North East Connected

Austerity to deepen in County Durham

An update on budget planning for the North East’s largest council – including the impact of the Chancellor’s Comprehensive Spending Review (CSR) – will reveal a total savings target of close to £290m by 2020. Members will also hear that whilst austerity will continue, much remains uncertain at this stage as Durham County Council will not receive its financial settlement from Whitehall until mid-December.

However, an action plan, the potential use of an additional £25m from reserves and a continuation of the sound financial management approach adopted by the council means that despite the toughest of times, every effort will be made to minimise the impact of the cuts on the county’s residents.

The budget planning paper before the authority’s Cabinet next week (December 16) sets out a four year plan which will see continued consultation with the public on spending priorities, and also on the impact of proposed changes. Final decisions will be made on 74 proposals for savings outlined in the report by Cabinet and Full Council in February.

Alongside these measures continuing efforts will be made to highlight and support the ‘Durham Ask’, a programme which sees the council support communities and the voluntary sector to take over some council buildings and services.

The council Leader is Cllr Simon Henig: “We have done our best to protect frontline services and to respond to the priorities set by the public and we are committed to maintaining this approach.

“Continuing spending cuts on this scale inevitably mean making tremendously difficult decisions including changes to services, altering how we deliver those services and reducing our own costs at the same time.

“As we manage this we will use a potential further £25m in reserves to mitigate the impact on frontline services as best we can.

“We are also committed to ongoing consultation with residents so that we understand how proposed changes may affect people and we will pay special attention to those who are most vulnerable as well as people living in rural more remote areas.”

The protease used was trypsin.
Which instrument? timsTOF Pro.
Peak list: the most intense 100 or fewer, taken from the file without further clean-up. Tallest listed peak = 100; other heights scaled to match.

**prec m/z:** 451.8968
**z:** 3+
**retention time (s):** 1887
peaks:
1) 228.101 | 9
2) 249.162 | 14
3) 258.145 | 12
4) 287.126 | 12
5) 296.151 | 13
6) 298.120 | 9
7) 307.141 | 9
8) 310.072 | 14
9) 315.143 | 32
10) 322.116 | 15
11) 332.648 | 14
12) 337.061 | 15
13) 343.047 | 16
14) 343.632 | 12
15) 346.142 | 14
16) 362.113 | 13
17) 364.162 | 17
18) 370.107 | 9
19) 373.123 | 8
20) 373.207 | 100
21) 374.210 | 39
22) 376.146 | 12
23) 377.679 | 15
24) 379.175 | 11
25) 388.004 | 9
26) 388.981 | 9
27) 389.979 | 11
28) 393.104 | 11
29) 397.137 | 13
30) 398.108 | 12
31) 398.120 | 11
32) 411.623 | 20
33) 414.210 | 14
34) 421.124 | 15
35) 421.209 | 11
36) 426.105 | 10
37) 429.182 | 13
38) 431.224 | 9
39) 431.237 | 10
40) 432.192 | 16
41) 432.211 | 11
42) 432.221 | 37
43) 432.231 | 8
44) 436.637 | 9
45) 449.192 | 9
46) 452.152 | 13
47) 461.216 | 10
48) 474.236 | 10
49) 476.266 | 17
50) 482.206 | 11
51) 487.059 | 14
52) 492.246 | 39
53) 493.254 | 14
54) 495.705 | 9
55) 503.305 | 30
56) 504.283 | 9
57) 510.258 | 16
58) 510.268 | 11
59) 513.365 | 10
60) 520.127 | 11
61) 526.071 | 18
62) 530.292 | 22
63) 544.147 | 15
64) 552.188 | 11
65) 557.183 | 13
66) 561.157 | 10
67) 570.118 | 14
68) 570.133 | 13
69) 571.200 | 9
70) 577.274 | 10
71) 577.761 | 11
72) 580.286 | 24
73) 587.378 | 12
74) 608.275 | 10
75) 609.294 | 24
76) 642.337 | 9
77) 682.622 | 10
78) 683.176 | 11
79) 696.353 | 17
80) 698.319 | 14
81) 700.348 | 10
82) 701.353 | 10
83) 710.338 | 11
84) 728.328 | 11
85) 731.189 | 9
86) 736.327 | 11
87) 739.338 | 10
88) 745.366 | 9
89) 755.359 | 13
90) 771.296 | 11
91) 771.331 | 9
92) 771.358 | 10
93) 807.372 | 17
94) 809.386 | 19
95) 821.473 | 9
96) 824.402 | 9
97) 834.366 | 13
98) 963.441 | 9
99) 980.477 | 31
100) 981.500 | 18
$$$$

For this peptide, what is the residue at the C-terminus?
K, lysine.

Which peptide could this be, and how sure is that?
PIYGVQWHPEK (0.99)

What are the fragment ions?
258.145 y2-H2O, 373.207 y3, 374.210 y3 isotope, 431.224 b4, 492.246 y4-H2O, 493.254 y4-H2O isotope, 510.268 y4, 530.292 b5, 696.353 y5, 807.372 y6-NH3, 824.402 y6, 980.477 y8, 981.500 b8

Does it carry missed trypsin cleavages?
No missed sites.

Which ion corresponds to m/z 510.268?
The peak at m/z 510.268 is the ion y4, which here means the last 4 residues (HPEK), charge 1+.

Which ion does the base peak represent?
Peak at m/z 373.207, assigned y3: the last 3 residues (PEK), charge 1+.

The continuing austerity also means there will be a further impact on jobs at the council.  In 2010, then facing budget reductions of £123m, Durham announced workforce reductions, of 1,950 posts. That figure remained, despite austerity continuing and a revised savings target of £260m earlier this year. However, facing additional savings the council may have to reduce the number of posts by a further 400. The freezing of vacant posts and redeployment – as well as skills training and the introduction of more efficient ways of working will be used to reduce the impact.

Cllr Henig again: “We recognise our staff are our biggest asset, which is why we have strived so hard to protect as many jobs as possible, while making greater cuts to management and support costs. Sadly, like many public sector organisations, we may have to reduce our workforce further to prioritise spending on services wherever we can. Again, we will delete vacant posts and use redeployment to minimise the impact.”

The council’s financial planning is based on a 2 per cent increase in council tax over the next four years. However the CSR offered local authorities the chance to help replace lost central Government funds by adding a further 2 per cent social care precept to council tax bills – with income from this ring-fenced for spending on adult social care. This option will be part of the upcoming budget consultation exercise.

Earlier in the autumn of 2015 the council’s 14 Area Action Partnerships took part in the latest round of consultation on how the council should manage its reducing budget. Feedback from this, and an online consultation option, revealed the public’s spending priorities had not changed. However, residents will continue to have their say via a second phase of consultation, starting December 16 and running until January 12, 2016. As well as an online option at there will be three special events:

December 16, 2015 – St Johns RC, Bishop Auckland      6pm – 7.30pm

December 17, 2015 – Shotton Hall, Peterlee                    1pm – 2.30pm

December 17, 2015 – County Hall, Durham                      6pm – 7.30pm

The full Cabinet report can be viewed here

Members will note the report’s recommendations it when they meet at Durham Town Hall on December 16.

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